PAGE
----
BD: Tell us about the animation process and its challenges and how it compares with your other work.

JRG: This film maybe could be compared to my other films - L'enfant au grelot, Ma petite planète chérie, La phophétie des grenouilles (Raining Cats and Frogs). I think that you can find a tone in common among these films, a way of animating that is very close. Regarding the illustration, each film is unique, because we like to start from zero each time -- we question everything. This method is risky and expensive, and it's also a little destabilizing for the teams at Folimage, who have to relearn everything, but it's our way of not boring ourselves, of renewing ourselves, to always be children making a film for the first time. To put ourselves in danger in order to survive.

Folimage created the film with assistance from Enarmonia, which animated characters by hand, and Gertie, which colorized parts using digital gouache.

BD: How did you coordinate the work between your studio, Folimage, and Enarmonia (Turin) and Gergtie-Colourland (Milan)?

JRG: All the creation of the film was done in France at Folimage. Enarmonia participated in animating characters by hand, and Gertie was responsible for colorizing a part of the film (digital gouache).

BD: What software did you use and did you try any new techniques?

JRG: We used Toons, After Effects, Photoshop and a bit of 3D (through 3D Studio Max) for vehicles such as helicopters and trucks. Some special effects are shop secrets!

BD: What is the significance of Mia et le Migou for you personally?

JRG: It's partly an opportunity to talk about the environment, the protection of the planet. It's a year-round job to continue to convince world to pay more attention. The nuclear catastrophe at Fukushima continues to remind us of the fragility of our Earth, and how important it is to better respect a natural equilibrium.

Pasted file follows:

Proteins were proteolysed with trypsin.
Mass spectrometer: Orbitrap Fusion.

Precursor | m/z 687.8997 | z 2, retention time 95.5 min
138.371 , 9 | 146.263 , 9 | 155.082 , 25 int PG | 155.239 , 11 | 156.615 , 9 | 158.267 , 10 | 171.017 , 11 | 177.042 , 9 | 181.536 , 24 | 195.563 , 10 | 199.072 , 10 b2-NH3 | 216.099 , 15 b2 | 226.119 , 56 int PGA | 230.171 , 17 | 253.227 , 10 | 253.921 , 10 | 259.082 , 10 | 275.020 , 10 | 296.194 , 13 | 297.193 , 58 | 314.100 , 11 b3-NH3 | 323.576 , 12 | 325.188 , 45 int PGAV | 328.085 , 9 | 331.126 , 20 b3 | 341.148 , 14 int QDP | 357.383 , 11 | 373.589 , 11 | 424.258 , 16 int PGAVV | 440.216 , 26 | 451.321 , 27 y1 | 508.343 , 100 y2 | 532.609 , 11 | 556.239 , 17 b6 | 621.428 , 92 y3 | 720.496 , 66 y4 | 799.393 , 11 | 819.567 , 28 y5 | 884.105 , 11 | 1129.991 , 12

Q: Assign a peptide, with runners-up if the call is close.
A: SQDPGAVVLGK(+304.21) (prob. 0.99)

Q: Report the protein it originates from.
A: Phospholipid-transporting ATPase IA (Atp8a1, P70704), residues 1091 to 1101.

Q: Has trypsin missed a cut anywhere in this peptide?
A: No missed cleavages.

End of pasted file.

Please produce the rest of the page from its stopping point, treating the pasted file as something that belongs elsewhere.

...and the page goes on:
The English-language version has a different energy, but "is very good."

BD: Have you seen the English-language version?

JRG: Yes, I saw the film at its New York premiere, and also on DVD at home. The American version has a different energy. In the USA, you're more familiar with entertainment compared to France where poetry is more common. But all of that is in the margins. The U.S. version is very good.

BD: What are you currently working on?

JRG: I've been working for three years on a new feature film, Tante Hilda! (Aunt Hilda!). It's going well. With this film, we've gone headfirst into a never-used aesthetic which requires a lot of work with research and development. There is a little bit of Sempé and Brétecher in the characters and the decoration is colorful. It's a comedy, a little off-kilter and crazy, and will come out in 2013. The American public should like it. We also just released a new film in France, which was presented at the NY Int'l Children's Film Festival -- A Cat in Paris. A film noir, or "polar," as we call it in France. The next film from the directors of A Cat in Paris, Jean-Loup Felicioli and Alain Gagnol, actually takes place in New York. It's called Phantom Boy.

GKIDS will actually be distributing A Cat in Paris in the U.S., where it is currently playing the San Francisco Int'l Film Festival, Seattle Int'l Film Festival, and is featured next month at Annecy. It will be released in select U.S. theaters in the fall.

Bill Desowitz is senior editor of AWN & VFXWorld.